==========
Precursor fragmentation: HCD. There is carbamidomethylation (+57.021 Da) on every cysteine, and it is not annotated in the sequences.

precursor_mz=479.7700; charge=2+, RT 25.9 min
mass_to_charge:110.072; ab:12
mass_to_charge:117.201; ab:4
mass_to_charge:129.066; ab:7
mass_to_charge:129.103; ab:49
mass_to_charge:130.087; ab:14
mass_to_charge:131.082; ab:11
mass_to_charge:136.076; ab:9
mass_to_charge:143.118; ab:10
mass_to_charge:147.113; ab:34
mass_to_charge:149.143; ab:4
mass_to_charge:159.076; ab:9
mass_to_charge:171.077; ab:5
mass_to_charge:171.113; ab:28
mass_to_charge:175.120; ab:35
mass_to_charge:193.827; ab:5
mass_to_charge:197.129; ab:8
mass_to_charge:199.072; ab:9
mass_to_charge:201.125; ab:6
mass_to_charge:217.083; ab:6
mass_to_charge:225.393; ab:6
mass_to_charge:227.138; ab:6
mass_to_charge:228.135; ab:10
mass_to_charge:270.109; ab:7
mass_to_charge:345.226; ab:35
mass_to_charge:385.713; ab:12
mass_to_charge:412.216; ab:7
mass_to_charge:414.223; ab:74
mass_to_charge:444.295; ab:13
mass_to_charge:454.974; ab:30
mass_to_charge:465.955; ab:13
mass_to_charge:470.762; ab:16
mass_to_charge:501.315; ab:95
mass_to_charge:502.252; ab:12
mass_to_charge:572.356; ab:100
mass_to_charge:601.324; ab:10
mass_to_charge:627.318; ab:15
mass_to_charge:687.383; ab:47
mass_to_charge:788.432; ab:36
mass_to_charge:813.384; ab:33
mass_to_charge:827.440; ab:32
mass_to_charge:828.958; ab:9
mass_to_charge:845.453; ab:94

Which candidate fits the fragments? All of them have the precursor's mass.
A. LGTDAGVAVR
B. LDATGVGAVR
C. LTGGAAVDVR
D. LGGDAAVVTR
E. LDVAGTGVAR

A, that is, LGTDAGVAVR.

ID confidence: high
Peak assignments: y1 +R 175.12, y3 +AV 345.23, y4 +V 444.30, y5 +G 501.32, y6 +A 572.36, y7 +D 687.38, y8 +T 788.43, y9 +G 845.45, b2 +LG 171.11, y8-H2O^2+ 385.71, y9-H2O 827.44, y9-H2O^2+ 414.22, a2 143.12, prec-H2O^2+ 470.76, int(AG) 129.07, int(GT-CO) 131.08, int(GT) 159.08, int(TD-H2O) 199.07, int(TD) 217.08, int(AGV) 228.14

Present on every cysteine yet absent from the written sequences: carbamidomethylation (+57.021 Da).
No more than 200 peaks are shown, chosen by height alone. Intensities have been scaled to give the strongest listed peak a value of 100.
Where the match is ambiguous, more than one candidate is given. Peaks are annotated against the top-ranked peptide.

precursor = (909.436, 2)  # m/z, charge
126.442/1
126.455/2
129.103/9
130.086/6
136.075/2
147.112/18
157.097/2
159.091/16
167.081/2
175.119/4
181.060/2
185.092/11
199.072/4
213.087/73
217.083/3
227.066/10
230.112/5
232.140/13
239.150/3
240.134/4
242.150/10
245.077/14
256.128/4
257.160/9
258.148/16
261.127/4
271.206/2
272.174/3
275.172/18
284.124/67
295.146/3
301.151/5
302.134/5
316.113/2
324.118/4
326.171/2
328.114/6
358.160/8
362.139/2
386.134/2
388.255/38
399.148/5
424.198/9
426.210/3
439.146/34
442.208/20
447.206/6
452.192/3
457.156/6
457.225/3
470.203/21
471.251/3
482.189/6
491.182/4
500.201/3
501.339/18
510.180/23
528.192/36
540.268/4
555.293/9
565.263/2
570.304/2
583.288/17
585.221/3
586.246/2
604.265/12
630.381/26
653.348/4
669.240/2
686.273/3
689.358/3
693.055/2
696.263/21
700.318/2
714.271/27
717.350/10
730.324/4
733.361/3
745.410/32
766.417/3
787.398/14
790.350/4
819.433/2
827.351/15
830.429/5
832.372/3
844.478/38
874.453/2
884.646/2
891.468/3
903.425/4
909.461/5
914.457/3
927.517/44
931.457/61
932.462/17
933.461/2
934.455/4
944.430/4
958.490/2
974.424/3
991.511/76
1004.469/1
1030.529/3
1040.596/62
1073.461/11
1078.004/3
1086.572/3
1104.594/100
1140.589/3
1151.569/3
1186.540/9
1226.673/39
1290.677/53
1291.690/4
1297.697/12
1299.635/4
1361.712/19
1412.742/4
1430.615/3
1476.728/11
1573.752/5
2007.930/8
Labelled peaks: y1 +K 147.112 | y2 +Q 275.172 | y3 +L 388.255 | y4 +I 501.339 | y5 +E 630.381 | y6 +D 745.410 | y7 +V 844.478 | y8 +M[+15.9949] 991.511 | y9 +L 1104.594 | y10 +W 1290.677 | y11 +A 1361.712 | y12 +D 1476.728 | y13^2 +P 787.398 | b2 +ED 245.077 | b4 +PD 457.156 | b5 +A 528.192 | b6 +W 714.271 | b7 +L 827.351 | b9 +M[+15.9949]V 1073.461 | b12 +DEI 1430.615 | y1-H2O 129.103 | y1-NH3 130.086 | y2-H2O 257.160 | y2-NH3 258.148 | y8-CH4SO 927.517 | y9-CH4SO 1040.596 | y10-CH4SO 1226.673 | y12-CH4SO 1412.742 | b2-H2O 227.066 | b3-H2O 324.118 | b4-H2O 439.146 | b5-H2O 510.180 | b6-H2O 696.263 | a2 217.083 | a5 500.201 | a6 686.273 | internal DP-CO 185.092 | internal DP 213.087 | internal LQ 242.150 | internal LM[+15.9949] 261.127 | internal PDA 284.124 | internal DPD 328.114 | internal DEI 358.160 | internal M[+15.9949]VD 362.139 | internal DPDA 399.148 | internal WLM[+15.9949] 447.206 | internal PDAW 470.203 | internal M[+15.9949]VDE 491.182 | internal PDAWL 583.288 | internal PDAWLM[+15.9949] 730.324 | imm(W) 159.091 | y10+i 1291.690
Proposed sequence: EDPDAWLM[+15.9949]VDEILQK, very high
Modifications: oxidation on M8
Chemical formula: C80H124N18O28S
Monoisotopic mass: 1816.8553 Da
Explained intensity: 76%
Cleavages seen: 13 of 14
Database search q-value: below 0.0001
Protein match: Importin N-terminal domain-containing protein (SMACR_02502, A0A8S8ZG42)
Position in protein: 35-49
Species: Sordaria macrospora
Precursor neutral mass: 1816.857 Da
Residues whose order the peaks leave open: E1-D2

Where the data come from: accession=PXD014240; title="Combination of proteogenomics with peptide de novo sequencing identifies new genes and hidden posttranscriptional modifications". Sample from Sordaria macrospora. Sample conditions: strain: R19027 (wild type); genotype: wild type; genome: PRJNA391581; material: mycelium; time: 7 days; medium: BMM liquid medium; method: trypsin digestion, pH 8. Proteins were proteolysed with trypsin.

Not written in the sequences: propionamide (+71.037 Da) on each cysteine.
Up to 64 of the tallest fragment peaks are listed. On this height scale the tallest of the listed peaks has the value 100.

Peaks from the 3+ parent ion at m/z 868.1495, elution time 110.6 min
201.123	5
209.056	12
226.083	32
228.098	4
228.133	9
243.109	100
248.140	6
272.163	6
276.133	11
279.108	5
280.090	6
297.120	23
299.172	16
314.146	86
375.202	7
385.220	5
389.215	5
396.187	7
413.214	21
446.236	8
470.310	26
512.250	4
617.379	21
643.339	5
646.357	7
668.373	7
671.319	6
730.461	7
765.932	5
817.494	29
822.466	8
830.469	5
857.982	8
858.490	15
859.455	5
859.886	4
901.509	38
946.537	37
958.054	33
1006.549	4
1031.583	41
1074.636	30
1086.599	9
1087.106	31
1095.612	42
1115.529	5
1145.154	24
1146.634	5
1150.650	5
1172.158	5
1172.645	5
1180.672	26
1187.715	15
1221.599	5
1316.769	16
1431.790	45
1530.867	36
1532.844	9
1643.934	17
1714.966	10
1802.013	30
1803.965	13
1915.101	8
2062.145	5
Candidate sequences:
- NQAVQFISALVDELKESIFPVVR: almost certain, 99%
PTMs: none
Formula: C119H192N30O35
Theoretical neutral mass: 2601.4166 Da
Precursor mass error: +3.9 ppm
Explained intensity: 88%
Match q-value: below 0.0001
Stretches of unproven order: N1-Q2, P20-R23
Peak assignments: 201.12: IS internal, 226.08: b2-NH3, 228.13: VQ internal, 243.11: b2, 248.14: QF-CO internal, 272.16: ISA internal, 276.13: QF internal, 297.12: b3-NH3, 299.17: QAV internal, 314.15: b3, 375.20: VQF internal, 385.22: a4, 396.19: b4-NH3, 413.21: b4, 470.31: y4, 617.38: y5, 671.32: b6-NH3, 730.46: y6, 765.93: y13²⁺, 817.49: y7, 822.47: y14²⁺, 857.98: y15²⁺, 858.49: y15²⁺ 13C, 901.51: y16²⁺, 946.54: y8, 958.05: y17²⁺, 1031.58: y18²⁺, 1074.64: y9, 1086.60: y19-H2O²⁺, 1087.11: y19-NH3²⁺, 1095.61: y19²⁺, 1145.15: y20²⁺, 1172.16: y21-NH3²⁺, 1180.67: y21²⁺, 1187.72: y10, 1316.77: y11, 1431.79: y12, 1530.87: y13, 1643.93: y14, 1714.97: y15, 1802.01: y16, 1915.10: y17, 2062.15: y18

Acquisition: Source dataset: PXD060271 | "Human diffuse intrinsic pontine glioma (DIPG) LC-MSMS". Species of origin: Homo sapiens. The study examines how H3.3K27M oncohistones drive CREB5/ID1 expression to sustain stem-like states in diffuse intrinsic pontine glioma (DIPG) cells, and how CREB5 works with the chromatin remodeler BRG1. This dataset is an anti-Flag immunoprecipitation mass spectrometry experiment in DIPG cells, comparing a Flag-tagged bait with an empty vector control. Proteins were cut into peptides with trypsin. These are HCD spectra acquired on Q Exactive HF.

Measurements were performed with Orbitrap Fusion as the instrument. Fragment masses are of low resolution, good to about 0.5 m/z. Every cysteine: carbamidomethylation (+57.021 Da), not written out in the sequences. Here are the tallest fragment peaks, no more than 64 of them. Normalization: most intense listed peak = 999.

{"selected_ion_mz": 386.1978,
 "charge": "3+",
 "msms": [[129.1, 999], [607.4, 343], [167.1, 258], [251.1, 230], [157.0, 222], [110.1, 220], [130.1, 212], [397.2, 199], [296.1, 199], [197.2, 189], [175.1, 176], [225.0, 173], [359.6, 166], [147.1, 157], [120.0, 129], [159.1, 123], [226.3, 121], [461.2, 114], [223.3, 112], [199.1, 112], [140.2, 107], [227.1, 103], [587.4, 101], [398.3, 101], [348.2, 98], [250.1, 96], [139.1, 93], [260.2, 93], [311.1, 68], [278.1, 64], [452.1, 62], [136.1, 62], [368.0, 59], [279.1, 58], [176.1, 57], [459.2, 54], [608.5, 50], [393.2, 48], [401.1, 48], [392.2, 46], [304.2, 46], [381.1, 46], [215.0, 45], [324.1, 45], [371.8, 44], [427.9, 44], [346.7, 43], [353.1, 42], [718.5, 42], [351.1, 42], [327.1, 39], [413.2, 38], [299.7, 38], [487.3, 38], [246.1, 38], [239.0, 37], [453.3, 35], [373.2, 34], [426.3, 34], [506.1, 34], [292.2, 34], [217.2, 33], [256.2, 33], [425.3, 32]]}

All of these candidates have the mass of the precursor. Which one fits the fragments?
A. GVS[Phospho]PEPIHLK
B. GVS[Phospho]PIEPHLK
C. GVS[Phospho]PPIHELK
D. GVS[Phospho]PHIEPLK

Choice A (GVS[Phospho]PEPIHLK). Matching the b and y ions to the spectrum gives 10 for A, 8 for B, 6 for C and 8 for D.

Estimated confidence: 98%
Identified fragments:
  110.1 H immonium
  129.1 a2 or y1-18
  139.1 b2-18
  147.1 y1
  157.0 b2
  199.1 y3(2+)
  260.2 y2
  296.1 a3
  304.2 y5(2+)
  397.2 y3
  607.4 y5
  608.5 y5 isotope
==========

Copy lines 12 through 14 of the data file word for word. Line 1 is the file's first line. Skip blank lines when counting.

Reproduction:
mass_to_charge:149.143; ab:4
mass_to_charge:159.076; ab:9
mass_to_charge:171.077; ab:5